Carbon tax or trading?

A DEBATE is needed over whether a carbon tax or trading scheme is in Australia's best interests, according to a leading barrister and tax consultant.
Carbon tax or trading? Carbon tax or trading? Carbon tax or trading? Carbon tax or trading? Carbon tax or trading?

David Russell QC last week called for discussion on whether a carbon tax or ETS would be a more effective policy.

He said a carbon tax has a number of advantages such as administration efficiencies.

The paper Taxation and Climate Change - New Horizons for Tax Practitioners was released at the Taxation Institute of Australia's National Convention late last week, with the Taxation Institute hoping it will lead to debate on the issue.

"One of the remarkable features of the discussion on greenhouse gas abatement measures in this country has been the apparent acceptance that there really is no debate as to the appropriateness of an ETS as the best policy instrument. It is otherwise elsewhere," Russell said upon releasing the document.

Although the Garnaut Review's Interim Report said it would examine carbon taxes in its final report to be released in September, it appears that the Review "favours an ETS model because of the gains from international trade in permits can significantly reduce abatement costs".

In the UK, the Stern Review also appears to favour an ETS because carbon taxes "do not automatically generate financial flows to developing countries in search of the most effective carbon reductions".

But Russell argues there are a number of advantages to a carbon tax. An ETS would require new institutions including a registry office, monitoring systems as well as enforcement and trading mechanisms. However, many of the institutions necessary to administer a carbon tax already exist.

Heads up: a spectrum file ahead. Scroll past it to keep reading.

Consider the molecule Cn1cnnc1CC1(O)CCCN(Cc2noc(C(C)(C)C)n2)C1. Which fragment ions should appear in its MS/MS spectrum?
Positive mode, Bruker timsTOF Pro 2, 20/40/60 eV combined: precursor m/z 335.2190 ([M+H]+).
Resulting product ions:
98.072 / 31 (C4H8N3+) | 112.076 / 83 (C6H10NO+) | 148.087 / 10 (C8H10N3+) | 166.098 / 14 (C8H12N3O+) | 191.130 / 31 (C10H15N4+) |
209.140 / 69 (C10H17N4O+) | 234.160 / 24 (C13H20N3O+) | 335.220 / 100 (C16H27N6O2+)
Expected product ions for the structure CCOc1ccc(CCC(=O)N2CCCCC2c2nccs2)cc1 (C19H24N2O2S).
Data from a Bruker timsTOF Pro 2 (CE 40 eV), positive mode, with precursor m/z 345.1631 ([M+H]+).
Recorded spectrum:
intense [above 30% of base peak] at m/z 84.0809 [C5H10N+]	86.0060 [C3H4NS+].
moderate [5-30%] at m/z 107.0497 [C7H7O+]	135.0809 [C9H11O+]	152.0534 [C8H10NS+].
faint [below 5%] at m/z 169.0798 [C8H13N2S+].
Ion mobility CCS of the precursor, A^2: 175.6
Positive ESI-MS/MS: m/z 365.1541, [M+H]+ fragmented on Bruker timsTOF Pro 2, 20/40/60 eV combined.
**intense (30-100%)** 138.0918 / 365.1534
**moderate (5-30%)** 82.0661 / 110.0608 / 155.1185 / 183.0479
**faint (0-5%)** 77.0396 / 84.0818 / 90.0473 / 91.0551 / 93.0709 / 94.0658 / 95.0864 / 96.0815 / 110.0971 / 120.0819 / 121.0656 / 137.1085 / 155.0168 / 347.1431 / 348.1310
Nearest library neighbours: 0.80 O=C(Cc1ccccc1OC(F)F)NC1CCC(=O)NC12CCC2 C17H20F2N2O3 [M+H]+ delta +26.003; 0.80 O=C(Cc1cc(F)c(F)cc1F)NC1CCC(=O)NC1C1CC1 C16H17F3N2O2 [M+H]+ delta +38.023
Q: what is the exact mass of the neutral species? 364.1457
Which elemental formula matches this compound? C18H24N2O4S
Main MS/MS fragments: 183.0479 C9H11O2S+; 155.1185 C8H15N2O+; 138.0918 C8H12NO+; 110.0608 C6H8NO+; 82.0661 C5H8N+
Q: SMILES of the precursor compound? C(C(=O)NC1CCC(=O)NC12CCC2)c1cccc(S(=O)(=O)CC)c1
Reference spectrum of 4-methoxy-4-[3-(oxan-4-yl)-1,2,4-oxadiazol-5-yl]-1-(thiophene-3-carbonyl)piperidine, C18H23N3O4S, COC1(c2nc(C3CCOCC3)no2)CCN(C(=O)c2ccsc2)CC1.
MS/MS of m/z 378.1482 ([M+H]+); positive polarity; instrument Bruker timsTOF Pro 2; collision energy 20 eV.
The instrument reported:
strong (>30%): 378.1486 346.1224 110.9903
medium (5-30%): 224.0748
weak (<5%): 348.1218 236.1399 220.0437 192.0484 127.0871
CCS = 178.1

The carbon tax could be administered by the Australian Taxation Office, Russell said.

Also, a carbon tax could be kept at a stable rate and can therefore provide business with more consistent carbon price signals. "A carbon tax would be stable - movements can be predictable, gradual and executed with relative simplicity," Russell said in the report.

This would be of importance to investors as "wild fluctuations" in market prices inhibits investment not only in greenhouse emission reduction projects but also in any emissions-intensive industry, the paper states.

Furthermore, the introduction of a carbon tax would lessen instability in energy prices. The price of permits under an ETS will rise and fall when emissions fluctuate, destabilising national energy prices beyond the normal movement in global energy prices.

Taxation Institute president Sue Williamson said issues raised in the paper indicate the need to have a thorough review and debate on whether climate change should be be addressed through an ETS or a tax-based regime.

"There are a number of pros and cons for both a carbon tax and carbon trading scheme," Williamson said.

She said the Taxation Institute of Australia would seek to work with the Federal Government to help develop the most effective policy response to climate change in order to reach a 60% reduction in greenhouse emissions on 2000 levels by 2050.